Mercer glad Barmes returned to Pirates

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BRADENTON, Fla. — Jordy Mercer’s bat propelled him into the lineup at shortstop in 2013, and the Pirates are giving him every opportunity to stay there this year.

But, when veteran shortstop Clint Barmes walked into the clubhouse this spring after re-signing with the Pirates for a one-year, $2 million deal, no one was more grateful than Mercer.

“I came here a week early and, when he got here I gave him a big old hug and told him, ‘I’m glad you’re back,’ ” Mercer said. “I told him how much easier it is when he’s here.”

Barmes, who excels defensively, has helped to shape Mercer’s young career, and the two have built a relationship that knows few bounds.

In Mercer’s early days, he posed questions about everything from the dress code to balancing baseball and family to Barmes. Now, it is more game-specific — about angles on grounders or reading batters, but nothing is off the table.

“He’s always saying, ‘Hey, got any questions, come ask, I got ya.’ It’s cool to have a guy like that. You can throw both of our egos out the window, and we’re really good friends,” Mercer said. “We’re competing for the same job, but to have him so open arms and approachable it makes my life so much easier.”

The Pirates have shifted Barmes into a utility infielder this spring, and he has had starts at shortstop and second base.

“Mercer’s our front-line guy [at shortstop]. Barmes will be used to play short, second, possibly third. We’ve even got a first-base glove on him,” manager Clint Hurdle said. “We’re pushing Jordy forward this year.”

The utility role is one Barmes has been in before over his 11-year career, and he is comfortable with it.

“I’ve come a couple times in my career where I started in spring training moving around and broke with the team as the utility player,” Barmes said. “It’s not new, but, after taking three, four years of time away from second base, it’s going to take a little bit of work to get comfortable over there.”

It’s also a role for Barmes that Hurdle is comfortable with, and he said emphatically Monday that his comfort level is “very high” with Barmes at second base or any other infield position.

Barmes hit .211 in 2013 in 304 at-bats and spent some time this offseason making minor tweaks to his swing.

Mercer hit .285 in 333 at-bats and .398 in 98 at-bats against left-handers. Hurdle sees a similar defensive skill set in the two.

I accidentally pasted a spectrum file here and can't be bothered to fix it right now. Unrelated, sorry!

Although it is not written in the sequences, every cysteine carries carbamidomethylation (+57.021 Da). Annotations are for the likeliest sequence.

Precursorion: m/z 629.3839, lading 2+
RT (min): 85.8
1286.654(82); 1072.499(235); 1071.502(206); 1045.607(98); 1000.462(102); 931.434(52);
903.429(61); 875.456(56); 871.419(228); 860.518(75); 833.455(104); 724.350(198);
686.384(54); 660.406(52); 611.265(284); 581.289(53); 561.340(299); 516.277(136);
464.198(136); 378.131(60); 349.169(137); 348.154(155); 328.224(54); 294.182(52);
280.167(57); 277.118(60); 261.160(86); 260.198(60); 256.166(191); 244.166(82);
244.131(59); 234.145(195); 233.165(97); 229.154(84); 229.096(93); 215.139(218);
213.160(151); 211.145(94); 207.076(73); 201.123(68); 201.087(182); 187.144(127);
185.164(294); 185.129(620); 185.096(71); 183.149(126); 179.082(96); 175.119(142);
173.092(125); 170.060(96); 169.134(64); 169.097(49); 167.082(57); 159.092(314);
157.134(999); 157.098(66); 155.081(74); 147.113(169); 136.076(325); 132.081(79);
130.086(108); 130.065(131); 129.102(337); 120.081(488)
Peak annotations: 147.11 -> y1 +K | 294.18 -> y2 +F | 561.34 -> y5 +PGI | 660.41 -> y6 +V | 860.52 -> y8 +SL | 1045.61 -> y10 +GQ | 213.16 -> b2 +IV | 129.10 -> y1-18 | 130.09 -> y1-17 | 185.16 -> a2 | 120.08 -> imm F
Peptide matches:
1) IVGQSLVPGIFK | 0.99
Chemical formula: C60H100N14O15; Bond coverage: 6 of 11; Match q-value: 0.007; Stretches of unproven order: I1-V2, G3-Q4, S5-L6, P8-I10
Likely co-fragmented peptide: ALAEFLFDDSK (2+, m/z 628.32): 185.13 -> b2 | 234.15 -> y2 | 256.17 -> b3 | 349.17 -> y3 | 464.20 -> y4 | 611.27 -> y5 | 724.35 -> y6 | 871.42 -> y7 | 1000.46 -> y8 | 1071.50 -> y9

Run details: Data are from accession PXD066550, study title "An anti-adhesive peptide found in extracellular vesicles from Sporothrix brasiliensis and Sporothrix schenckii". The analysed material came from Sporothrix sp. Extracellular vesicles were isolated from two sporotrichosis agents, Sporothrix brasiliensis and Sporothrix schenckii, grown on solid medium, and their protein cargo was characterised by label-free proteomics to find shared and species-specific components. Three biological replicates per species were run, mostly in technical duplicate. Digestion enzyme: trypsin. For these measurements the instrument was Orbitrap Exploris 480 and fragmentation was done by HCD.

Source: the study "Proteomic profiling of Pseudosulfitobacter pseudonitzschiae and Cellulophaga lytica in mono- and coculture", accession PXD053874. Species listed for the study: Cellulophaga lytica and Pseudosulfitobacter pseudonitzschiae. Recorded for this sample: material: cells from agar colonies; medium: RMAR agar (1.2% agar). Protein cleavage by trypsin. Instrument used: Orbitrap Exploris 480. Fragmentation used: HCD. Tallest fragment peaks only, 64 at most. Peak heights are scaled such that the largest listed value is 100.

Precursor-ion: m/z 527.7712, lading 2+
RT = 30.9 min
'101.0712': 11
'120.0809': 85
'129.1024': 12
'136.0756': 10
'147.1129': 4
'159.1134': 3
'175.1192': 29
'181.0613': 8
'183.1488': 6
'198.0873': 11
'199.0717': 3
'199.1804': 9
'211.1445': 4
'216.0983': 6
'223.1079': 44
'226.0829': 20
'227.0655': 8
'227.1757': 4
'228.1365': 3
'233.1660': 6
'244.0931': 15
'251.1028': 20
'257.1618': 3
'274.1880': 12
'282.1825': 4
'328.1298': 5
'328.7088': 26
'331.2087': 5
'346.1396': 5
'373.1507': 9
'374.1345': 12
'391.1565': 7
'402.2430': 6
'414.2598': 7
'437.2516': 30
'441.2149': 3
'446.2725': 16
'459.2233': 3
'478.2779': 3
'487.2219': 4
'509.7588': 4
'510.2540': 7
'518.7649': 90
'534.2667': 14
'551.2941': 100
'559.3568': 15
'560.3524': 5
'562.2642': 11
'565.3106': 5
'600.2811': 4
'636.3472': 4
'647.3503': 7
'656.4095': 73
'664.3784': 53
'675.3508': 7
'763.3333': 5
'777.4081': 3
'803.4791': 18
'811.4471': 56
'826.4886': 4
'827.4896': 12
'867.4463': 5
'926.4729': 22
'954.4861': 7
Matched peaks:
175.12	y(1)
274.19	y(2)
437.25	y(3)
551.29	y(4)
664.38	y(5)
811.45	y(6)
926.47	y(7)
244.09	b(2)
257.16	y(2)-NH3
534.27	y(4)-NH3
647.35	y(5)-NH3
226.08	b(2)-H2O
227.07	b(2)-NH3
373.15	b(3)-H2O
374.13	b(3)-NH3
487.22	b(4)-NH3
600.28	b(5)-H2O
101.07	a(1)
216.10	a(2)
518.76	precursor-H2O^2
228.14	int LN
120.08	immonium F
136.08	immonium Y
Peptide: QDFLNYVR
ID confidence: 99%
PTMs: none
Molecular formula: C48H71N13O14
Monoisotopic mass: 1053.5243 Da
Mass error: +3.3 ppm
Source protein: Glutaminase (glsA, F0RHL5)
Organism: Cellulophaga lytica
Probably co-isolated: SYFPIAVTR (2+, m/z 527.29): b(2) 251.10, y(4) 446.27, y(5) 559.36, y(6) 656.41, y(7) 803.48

“Jordy’s learned a lot by watching Clint play. There was a large period of time two years ago when Jordy wasn’t doing a lot of playing, he was doing a lot of watching,” Hurdle said. “But the skill sets are similar, the ability to throw on the run, the ability to backhand the ball across the body, throws, all of that comes into play.

“They’ve got to be good at angles. That’s one thing, probably the biggest thing Barmes has helped Jordy in establishing really good angles and routes to ground balls.”

Barmes said he’s been glad to help Mercer develop and doesn’t consider them as rivals for the same job.

“The last couple years have been a lot of fun working with him, playing the matchups,” Barmes said. “It’s given both of us a chance to get some at-bats and get some playing time.

“It’s not so much that we’re competing against each other. We go out every day and go about our business and we’re both ready to take advantage of whatever opportunity comes that day.”

Mercer is grateful for the knowledge Barmes has relayed to him.

“Experience goes a long way. He’s coming up on 10 or 11 seasons now in the big leagues. It’s knowing hitters. He’s seen guys a bunch of times, and has the right reads, right angles,” Mercer said. “He makes it as simple as possible. He’s one of the best at it.”

Snider back at full speed

Travis Snider made his first start in right field since returning from a minor finger injury that occurred while cutting a sweet potato. He wasn’t the only player to have a freak knife accident this spring, as Boston pitcher Jake Peavy, who was expected to face the Pirates Monday, cut his left index finger while fishing near Fort Myers over the weekend.

“I heard via [twitter] that apparently I’m not the only guy who’s had issues with a knife this spring,” Snider said. “We’ve got to come up with some kind of glove or something. Those metal grate gloves. Freak things happen unfortunately.”

Snider went 1 for 2 with a run-scoring double in the third inning and said the finger is: “All good. No band-aid or nothing. I’m out there ready to rock.”

Volquez makes progress

Edinson Volquez pitched two innings Monday against Boston and will start in his next outing, he said.

He gave up one hit, one earned run and walked two. The Red Sox also stole three bases in his first inning.

“I felt pretty good. It’s a long process though. We’ve been working on a lot of little things to try and make adjustments,” Volquez said.

“My next game is going to be against Baltimore, and I’m going to start the game. I think I’m pretty close to what they want me to do.”

Fine way to greet ex-teammate

Former Pirates pitcher Chris Resop pitched Monday for Boston, relieving starter Brandon Workman with two outs in the third. The first batter Resop faced was Pedro Alvarez, who roped a single to left field.

Jenn Menendez:, 412-263-1959 and Twitter @JennMenendez.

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